The COT reports this week saw reduced activity by Managed Money in gold and silver - they are increasing shorts, but not dramatically - although the period of the COT report did not cover the big drops Wed-Fri of this week.  Producers are increasing their short positions somewhat, which suggests they may be worried about lower prices ahead and are choosing to lock in current prices while they still can.

Shanghai premiums are up this week, GLD tonnage increased, and the ETF premiums (except for PSLV) were down.  Physical demand is starting to pick up with the drop in prices.

Currency movements are playing a part in the continued weakness in PM - or maybe a better way of saying it is, the current set of currency moves paint a strong "risk off" picture, and during those times commodity prices typically fall, and PM is just one of those commodities that has been caught in the downdraft.  Falling commodity prices always seems to encourage the shorts in PM.

While I had hoped a low in the euro would mark the low in PM, it was not to be.  Continued moves out of emerging market assets as well as Japan continue pushing the buck higher, and falling commodity prices have encouraged PM to continue dropping.  Falling commodity prices do not disturb our central planners; perhaps falling bond prices will.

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13 Comments

Arthur Robey's picture
Arthur Robey
Status: Diamond Member (Offline)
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Sinking Deeper

And even things that aren’t overbought, like gold, gets sold and you just get caught in the down draft. When the Titanic is sinking all kinds of things get pulled down. It’s just how it works.

CM

And McGilchrist here has been plucked by me out of context where he mentions that Money becomes more real than the things it represents, (to the Left Brain's take).

To elucidate; if money has become more real than gold to the common meme and madness then we can anticipate the PMs becoming less desirable as we sink ever deeper into our insanity.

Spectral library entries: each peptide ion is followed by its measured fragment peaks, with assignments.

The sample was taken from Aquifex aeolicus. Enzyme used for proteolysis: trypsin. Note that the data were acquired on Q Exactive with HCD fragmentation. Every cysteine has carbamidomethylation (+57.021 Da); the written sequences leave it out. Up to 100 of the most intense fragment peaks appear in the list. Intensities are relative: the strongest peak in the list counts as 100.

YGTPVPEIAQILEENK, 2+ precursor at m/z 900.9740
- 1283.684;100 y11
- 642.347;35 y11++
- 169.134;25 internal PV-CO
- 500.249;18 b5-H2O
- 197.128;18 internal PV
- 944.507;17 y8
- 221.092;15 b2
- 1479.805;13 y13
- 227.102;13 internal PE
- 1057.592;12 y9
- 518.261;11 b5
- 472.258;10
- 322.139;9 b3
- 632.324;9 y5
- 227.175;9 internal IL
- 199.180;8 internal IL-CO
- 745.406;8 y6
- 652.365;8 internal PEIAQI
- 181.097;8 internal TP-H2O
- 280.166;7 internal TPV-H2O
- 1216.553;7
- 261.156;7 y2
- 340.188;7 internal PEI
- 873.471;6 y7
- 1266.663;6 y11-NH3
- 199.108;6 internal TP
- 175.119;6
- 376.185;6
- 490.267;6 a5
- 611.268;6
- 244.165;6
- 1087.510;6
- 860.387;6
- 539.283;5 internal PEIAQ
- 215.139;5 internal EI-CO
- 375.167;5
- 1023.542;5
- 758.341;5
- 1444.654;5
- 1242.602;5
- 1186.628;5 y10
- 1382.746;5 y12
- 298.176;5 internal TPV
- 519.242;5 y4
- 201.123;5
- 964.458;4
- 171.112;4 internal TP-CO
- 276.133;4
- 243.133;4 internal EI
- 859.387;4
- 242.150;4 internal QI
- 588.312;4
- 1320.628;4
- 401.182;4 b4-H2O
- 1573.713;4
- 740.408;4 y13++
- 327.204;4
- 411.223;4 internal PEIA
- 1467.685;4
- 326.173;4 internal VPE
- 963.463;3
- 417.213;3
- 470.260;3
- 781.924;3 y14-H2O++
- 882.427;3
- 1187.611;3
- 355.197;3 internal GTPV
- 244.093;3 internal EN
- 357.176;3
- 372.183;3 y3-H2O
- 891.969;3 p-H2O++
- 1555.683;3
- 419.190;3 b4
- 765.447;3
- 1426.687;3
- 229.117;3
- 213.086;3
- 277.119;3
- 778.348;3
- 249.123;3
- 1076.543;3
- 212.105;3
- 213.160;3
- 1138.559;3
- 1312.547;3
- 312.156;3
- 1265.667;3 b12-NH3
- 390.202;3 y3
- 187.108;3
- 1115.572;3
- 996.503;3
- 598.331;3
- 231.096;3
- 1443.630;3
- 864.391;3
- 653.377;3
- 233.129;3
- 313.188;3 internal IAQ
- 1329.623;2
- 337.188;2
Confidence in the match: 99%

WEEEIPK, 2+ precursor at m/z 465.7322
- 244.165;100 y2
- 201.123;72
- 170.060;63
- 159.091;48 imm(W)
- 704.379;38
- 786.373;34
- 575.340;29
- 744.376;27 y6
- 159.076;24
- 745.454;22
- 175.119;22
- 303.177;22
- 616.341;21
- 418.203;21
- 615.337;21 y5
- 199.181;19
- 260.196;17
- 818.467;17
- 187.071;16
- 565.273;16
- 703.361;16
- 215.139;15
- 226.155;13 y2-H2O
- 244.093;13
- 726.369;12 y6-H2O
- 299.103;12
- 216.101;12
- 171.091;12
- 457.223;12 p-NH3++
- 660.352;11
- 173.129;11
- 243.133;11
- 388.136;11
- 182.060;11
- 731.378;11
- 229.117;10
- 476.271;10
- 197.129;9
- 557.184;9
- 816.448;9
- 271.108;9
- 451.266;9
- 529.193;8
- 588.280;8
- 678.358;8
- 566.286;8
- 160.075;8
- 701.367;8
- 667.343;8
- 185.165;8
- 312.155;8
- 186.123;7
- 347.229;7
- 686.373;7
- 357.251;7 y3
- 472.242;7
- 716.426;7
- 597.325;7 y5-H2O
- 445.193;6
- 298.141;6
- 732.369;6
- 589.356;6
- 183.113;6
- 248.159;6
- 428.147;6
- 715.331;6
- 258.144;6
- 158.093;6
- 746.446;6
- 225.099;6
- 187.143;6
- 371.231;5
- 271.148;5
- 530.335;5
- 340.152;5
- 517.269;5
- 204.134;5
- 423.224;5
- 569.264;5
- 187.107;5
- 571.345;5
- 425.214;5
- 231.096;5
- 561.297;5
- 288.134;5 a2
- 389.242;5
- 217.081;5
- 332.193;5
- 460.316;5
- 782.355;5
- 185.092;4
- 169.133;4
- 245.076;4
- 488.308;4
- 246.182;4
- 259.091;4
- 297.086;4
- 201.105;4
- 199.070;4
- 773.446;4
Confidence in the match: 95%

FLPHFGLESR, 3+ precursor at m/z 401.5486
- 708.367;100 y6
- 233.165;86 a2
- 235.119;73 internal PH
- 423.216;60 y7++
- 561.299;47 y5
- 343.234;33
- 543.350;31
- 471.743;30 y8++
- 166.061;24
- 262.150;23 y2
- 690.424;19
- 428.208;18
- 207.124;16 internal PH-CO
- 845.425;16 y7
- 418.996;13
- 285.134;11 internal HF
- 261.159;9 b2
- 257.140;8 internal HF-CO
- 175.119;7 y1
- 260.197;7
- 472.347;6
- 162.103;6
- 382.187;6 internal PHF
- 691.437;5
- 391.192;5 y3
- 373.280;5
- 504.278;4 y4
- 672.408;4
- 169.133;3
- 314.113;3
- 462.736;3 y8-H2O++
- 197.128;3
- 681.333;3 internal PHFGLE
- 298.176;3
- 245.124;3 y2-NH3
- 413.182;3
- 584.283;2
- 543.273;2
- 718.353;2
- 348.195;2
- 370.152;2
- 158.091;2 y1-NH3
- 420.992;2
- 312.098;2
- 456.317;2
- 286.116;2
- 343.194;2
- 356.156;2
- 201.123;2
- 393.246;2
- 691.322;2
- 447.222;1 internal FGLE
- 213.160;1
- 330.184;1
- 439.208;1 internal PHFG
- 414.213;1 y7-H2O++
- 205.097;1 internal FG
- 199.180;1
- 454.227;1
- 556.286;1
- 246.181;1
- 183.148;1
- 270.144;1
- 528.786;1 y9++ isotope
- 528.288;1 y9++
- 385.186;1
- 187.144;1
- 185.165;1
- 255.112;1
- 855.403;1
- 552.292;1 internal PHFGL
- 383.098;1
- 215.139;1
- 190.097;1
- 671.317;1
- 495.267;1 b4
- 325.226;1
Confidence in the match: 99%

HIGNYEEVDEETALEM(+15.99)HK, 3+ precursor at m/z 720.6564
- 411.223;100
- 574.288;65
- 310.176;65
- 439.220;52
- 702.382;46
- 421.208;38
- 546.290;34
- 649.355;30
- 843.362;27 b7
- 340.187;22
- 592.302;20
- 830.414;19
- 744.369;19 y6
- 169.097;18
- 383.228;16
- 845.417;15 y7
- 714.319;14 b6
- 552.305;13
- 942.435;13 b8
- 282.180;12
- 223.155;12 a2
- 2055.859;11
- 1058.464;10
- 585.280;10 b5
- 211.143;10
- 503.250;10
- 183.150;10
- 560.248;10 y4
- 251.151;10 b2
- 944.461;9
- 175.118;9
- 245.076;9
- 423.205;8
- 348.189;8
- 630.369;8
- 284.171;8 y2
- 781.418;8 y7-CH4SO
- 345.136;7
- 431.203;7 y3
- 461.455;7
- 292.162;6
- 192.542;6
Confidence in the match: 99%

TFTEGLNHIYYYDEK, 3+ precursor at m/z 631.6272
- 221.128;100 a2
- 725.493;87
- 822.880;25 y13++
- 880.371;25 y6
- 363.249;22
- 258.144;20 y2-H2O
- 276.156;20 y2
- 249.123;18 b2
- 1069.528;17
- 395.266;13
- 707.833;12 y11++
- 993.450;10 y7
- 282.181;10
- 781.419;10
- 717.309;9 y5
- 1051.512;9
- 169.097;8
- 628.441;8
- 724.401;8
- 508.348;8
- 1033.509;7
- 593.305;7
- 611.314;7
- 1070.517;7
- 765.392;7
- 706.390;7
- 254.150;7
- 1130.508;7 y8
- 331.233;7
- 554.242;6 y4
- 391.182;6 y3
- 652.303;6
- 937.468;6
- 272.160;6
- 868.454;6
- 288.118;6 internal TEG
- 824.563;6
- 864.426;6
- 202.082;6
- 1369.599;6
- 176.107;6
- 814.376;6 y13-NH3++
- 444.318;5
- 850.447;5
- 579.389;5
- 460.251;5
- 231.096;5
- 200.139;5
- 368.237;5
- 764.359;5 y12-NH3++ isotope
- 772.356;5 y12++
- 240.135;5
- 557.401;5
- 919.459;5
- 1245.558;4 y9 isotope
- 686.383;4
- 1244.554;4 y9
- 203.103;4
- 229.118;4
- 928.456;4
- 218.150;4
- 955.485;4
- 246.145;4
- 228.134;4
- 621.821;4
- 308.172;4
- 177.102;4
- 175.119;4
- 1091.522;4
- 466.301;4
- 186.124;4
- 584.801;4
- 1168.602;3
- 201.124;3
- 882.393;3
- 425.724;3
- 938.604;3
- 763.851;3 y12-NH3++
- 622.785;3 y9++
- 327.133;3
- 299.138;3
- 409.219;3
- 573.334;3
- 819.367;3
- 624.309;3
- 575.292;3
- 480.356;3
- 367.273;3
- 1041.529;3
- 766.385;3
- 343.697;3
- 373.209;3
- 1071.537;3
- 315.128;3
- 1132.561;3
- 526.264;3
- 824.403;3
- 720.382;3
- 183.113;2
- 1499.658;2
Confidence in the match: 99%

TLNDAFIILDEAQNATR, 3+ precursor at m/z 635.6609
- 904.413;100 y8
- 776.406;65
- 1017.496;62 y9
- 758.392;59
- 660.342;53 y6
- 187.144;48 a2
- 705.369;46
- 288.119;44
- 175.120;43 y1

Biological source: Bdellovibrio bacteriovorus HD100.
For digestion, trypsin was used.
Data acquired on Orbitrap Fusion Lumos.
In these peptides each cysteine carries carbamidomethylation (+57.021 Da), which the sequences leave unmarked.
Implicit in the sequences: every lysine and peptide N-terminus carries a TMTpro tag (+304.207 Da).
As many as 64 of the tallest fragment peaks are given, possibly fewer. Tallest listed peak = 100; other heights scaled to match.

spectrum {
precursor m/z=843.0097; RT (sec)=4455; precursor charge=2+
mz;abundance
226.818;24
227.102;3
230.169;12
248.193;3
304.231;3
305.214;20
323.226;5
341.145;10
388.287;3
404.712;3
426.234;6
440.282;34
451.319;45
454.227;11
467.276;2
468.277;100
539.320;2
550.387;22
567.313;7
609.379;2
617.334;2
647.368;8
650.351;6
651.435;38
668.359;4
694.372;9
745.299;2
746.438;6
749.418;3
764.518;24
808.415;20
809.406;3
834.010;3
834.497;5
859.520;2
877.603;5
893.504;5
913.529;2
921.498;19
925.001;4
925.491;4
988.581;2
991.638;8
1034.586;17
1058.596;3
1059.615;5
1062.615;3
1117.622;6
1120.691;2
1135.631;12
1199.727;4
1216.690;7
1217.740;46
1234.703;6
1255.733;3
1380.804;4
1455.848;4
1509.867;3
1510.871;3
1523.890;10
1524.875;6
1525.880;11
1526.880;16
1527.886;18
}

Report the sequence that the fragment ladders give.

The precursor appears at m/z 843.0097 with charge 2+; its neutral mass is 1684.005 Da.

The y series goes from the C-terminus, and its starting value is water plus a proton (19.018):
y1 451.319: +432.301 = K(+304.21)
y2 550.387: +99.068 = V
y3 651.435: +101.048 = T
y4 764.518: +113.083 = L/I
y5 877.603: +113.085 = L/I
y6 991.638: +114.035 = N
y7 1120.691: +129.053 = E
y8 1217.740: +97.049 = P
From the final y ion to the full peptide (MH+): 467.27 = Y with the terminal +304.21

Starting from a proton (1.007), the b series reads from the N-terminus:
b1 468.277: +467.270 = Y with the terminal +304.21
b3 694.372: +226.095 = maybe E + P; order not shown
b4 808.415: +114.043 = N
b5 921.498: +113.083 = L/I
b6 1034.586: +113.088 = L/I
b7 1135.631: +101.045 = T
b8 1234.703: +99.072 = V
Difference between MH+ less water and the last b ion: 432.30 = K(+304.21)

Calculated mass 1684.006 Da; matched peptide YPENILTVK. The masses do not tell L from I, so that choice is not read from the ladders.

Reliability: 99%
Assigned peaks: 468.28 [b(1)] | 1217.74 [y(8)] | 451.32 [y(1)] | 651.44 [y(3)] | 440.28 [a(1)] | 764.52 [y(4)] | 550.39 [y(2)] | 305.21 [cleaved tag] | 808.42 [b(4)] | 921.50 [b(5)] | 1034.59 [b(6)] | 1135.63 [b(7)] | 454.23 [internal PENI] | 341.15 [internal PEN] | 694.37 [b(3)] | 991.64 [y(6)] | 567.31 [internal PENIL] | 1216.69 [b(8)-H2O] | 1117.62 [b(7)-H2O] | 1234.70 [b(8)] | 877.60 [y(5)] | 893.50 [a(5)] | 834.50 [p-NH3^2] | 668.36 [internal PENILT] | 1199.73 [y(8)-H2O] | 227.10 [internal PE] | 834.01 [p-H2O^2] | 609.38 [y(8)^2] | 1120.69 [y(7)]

https://www.youtube.com/watch?feature=player_detailpage&v=rn1_mb1wqU0#t=...

davefairtex's picture
davefairtex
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Posts: 5064
many ways to describe the elephant

Arthur-

Money becomes more real than the things it represents...

I think this is a great example of the elephant described by a bunch of blind men.

I wouldn't use the phrase "money is more real" - but it does have a certain poetry to it that I can appreciate, and it definitely does describe some aspect of what happens.   Since I'm more of a systems guy, I would say that the mechanism for what causes that great Titanic-sinking force is the sudden and widespread desire to repay debt across the society.  As a result, whatever society's debts are denominated in becomes the item people suddenly need to acquire to retain their houses, cars, etc.  If debt was denominated in gold, then gold would become sought after.  These days, its dollars (at least in the US) and so dollars will be sought after.

So to me it is not that money is suddenly more real - it is simply the only way that you can discharge your debts.  And so people run around trying to trade "stuff they don't need" for dollars, in order to pay down their debts, so they can retain control over the assets they want to keep.